For the first time the famed Black Hawk helicopter has flown entirely unmanned as part of an experimental project by Defense Advanced Research Projects Agency (DARPA) and Lockheed Martin.
The project, which has been in development for six years, is called ALIAS - or the "Aircrew Labor In-Cockpit Automation System" - and proved successful after days ago a UH-60 Alpha-model Black Hawk helicopter performed its first flight with no human pilot on board.
The maiden flight included the helicopter taking off and landing successfully with no human pilot. It also navigated simulated aerial obstacles in between.
Lockheed Martin published footage of the historic flight to its website this week, describing... "Sitting on the runway in Fort Campbell, Kentucky, one of Sikorsky’s pilots in an S-70 Black Hawk helicopter flips the optionally piloted cockpit switch from two to zero, exits the aircraft and walks across the runway."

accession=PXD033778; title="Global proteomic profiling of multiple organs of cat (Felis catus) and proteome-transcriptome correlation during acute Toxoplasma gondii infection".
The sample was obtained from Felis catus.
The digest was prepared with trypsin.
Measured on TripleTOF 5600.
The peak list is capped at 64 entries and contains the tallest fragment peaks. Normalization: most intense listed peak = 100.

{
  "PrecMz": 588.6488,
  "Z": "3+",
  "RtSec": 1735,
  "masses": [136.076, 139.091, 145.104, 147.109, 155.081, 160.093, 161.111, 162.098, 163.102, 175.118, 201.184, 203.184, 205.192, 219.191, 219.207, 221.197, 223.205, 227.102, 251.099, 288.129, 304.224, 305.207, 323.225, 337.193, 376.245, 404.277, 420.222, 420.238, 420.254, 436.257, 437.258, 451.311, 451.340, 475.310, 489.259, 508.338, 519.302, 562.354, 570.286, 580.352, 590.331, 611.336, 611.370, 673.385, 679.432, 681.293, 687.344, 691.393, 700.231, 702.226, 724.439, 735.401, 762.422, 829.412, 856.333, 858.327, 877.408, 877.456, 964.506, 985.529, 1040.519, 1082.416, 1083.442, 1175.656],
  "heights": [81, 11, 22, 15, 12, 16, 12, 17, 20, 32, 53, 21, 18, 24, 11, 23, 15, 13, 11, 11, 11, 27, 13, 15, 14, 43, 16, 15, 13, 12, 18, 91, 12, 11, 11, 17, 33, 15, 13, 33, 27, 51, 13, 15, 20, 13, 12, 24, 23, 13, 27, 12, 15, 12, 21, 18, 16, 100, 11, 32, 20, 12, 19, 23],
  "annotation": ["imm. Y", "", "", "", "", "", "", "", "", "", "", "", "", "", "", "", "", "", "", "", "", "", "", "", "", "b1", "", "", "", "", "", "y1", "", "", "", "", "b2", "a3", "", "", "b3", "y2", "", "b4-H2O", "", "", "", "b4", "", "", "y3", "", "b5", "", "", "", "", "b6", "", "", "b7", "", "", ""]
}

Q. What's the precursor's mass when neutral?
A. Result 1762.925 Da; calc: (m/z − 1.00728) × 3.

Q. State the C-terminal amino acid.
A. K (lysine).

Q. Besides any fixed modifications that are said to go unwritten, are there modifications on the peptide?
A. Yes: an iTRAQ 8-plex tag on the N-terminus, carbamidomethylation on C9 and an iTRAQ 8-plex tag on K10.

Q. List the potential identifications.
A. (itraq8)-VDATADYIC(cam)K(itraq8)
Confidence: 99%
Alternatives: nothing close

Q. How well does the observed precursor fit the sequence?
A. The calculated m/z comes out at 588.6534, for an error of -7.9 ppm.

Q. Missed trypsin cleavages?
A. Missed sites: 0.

The helicopter is seen completing "a pre-flight check list, starts its engines, spins up its rotors and takes off with no crew onboard," according to the press release. "All of it happens fully autonomously."
So far it's completed two test flights over Fort Campbell, Kentucky with no person inside the cockpit. The aircraft is monitored at a remote station from on the ground.
The helicopter literally has a simple switch that enables autonomous flying, as Defense News described:
There’s a switch in the helicopter called the "210 switch," Igor Cherepinsky, director of Sikorsky Innovation, told reporters during a Feb. 8 virtual press briefing. The switch indicates how many pilots are present in the aircraft; for the first time before the flight, it was turned to zero.
For 30 minutes, the ALIAS Black Hawk flew without anyone inside over Fort Campbell, Kentucky, on Feb. 5 and then again on a shorter flight on Feb. 7.
The ALIAS technology has cost some $160 million so far, with Lockheed touting that "This unique combination of autonomy software and hardware will make flying both smarter and safer."
As AI becomes more advanced, we can imagine that in the not-so-distant future ALIAS will be combined with instant AI-driven battlefield decision-making, in a worrisome 'Skynet' type scenario which skeptics of DARPA and its creepy AI-robot projects are frequently warning about.